Their first-year cohort is now in a recruiting-heavy time of the schedule, interviewing for summer internships and future jobs. Both are in the hunt for internships for the coming summer, Hodgson in consulting or internal strategy and Littlefield in finance, then hope to play professionally overseas before working full-time, ideally in the sports realm.

They already made big recruiting decisions when they decided to use their remaining eligibility at Carolina following standout careers at their first schools. Hodgson was the 2019 Colonial Athletic Association Rookie of the Year and earned first-team All-CAA honors in 2020 when she averaged more than 20 points per game. Littlefield was a two-time All-Ivy League selection. Both had previous ties to Banghart: Hodgson, like her coach, is a New Hampshire native, and Littlefield was recruited by Banghart at Princeton and played two years for her there.

“Welcoming them both here has meant the world to me, honestly,” Banghart said. “With such a young team I knew their leadership and experience was going to be critical, but I also knew that we were getting consistent and relentless competitors that were going to do whatever it took to get this program to where it is now. They have so much to be proud of already, and they are loving it here as much as we love having them.”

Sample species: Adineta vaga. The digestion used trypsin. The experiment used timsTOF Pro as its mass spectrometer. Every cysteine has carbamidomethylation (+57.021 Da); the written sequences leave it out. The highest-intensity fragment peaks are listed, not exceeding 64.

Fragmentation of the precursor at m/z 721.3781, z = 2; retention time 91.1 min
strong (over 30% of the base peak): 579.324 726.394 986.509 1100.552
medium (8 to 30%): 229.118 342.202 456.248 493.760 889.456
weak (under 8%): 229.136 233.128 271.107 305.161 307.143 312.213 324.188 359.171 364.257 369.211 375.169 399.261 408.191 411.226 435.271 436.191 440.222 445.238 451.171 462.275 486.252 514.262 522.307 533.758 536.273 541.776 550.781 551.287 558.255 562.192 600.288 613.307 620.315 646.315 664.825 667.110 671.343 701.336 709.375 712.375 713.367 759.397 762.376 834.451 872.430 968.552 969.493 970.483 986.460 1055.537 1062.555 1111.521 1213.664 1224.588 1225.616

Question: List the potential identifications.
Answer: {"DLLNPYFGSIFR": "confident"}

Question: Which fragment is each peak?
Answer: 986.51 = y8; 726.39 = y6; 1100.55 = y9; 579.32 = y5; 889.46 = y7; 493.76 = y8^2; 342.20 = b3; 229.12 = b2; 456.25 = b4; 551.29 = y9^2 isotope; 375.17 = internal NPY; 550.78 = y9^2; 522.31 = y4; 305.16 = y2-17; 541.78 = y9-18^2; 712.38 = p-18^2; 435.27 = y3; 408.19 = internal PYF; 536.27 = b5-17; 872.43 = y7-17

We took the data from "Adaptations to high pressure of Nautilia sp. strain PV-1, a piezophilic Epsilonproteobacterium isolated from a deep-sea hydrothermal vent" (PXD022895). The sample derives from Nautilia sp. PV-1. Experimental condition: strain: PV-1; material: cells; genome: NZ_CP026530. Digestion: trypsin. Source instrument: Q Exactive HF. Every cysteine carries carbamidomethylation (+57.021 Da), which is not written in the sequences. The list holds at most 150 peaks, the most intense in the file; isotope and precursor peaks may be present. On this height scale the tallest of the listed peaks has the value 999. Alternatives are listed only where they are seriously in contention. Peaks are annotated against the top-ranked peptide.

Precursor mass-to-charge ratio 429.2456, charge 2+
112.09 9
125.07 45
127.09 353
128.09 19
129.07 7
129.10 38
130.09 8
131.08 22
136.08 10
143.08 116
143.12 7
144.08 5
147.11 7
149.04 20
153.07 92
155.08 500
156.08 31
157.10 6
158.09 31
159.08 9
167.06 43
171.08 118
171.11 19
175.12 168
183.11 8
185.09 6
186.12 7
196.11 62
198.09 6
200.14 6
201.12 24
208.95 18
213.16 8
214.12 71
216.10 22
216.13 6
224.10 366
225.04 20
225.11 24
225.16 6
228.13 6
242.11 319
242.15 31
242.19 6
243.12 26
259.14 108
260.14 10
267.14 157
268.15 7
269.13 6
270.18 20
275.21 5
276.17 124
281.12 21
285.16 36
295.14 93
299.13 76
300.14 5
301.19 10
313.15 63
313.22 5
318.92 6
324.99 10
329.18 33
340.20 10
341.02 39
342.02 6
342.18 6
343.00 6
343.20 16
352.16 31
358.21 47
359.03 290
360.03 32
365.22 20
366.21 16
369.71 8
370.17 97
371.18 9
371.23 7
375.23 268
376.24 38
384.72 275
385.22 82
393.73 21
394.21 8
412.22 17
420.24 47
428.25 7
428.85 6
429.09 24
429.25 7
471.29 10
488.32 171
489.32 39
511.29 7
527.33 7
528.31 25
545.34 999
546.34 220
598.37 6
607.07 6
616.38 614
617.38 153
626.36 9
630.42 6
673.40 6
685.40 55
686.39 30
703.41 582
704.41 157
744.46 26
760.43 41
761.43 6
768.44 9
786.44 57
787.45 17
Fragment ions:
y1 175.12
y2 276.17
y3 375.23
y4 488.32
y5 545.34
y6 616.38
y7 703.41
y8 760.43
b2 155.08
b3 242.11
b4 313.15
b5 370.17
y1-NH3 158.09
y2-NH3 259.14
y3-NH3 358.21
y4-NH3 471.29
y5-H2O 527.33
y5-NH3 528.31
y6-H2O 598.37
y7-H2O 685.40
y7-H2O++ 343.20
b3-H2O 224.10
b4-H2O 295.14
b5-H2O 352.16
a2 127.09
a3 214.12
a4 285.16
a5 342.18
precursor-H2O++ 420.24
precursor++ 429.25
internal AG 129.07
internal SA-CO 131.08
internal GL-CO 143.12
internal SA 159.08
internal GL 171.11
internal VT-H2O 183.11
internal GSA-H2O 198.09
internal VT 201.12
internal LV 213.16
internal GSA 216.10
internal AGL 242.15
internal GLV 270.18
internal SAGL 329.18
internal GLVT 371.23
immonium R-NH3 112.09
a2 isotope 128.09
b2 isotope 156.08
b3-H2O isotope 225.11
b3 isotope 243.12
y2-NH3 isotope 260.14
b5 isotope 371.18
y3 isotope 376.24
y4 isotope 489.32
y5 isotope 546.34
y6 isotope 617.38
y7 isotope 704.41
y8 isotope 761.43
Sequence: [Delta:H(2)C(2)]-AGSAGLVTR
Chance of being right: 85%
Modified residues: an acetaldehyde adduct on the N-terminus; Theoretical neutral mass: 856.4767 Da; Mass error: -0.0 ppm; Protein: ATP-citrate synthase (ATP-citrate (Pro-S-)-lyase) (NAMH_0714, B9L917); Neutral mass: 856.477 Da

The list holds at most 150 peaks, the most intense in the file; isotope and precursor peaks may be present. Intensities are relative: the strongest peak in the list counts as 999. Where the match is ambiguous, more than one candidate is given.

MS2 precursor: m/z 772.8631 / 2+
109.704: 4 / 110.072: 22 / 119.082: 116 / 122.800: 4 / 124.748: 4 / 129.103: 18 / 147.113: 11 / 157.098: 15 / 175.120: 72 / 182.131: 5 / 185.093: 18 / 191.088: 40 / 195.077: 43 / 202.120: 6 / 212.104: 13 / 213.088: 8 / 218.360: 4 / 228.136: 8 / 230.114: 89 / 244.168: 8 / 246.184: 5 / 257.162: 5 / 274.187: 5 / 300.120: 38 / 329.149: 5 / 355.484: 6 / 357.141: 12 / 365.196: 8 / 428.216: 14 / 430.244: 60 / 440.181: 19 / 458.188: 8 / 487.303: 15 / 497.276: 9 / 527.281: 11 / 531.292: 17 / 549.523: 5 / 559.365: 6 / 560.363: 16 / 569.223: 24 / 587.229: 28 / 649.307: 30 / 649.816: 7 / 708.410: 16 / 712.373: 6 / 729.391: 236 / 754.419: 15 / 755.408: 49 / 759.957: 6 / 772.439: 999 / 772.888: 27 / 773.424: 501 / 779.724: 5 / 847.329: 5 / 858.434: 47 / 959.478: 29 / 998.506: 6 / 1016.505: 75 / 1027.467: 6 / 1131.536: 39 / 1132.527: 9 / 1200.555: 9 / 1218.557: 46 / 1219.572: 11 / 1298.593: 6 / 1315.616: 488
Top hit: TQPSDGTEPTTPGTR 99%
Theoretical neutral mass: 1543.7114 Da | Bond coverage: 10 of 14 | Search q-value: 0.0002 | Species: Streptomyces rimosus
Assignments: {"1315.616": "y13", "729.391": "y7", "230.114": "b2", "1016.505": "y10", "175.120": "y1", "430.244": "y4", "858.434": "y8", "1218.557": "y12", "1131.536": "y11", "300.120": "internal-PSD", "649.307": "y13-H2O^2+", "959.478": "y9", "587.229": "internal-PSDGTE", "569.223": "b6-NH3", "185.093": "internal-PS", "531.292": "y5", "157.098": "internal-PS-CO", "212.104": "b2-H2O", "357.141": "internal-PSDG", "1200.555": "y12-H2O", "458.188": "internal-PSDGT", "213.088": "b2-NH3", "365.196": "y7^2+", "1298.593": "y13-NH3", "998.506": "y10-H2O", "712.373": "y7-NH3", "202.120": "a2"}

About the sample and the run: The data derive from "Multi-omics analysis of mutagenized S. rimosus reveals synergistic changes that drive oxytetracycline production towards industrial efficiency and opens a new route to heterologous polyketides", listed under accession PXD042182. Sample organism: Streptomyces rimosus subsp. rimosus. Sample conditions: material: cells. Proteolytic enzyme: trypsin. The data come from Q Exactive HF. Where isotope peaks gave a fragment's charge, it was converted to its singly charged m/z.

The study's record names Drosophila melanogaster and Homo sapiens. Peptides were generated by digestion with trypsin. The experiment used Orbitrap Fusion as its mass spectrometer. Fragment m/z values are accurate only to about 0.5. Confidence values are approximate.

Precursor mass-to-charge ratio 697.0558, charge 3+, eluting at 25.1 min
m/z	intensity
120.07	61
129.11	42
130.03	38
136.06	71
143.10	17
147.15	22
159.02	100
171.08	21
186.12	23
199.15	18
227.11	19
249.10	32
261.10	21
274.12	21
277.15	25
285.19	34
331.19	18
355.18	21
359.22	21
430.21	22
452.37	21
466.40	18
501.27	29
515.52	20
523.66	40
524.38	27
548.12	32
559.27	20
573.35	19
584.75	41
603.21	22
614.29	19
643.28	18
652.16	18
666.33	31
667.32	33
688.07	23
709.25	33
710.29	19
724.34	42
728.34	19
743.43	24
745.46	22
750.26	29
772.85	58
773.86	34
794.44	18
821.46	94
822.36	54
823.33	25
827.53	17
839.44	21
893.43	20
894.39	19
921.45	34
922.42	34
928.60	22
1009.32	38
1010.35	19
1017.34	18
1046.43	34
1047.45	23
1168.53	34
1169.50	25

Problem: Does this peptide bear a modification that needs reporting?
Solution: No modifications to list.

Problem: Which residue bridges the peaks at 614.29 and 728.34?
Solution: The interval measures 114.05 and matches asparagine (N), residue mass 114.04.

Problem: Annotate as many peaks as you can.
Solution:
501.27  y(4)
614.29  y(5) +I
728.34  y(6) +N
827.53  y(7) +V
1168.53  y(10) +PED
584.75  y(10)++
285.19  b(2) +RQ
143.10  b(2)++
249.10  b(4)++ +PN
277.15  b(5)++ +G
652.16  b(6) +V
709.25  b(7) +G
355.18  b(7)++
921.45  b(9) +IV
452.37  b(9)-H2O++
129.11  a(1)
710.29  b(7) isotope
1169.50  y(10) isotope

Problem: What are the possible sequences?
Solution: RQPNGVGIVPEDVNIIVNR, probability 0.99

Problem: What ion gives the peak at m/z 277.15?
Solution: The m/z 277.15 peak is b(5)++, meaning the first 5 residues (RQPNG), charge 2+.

While at Princeton, Littlefield participated in team networking events, initiated by Banghart when she was the coach there, in which women’s basketball alums talked about their career paths, and for some that meant business school. “It was kind of always in the back of my mind,” she said. “But after Covid happened and changed my plans a little bit [the Ivy League did not compete in 2020-21, leaving Littlefield with another season of eligibility], I thought, ‘Why not get it now instead of getting it further down the line?’ It lined up perfectly.”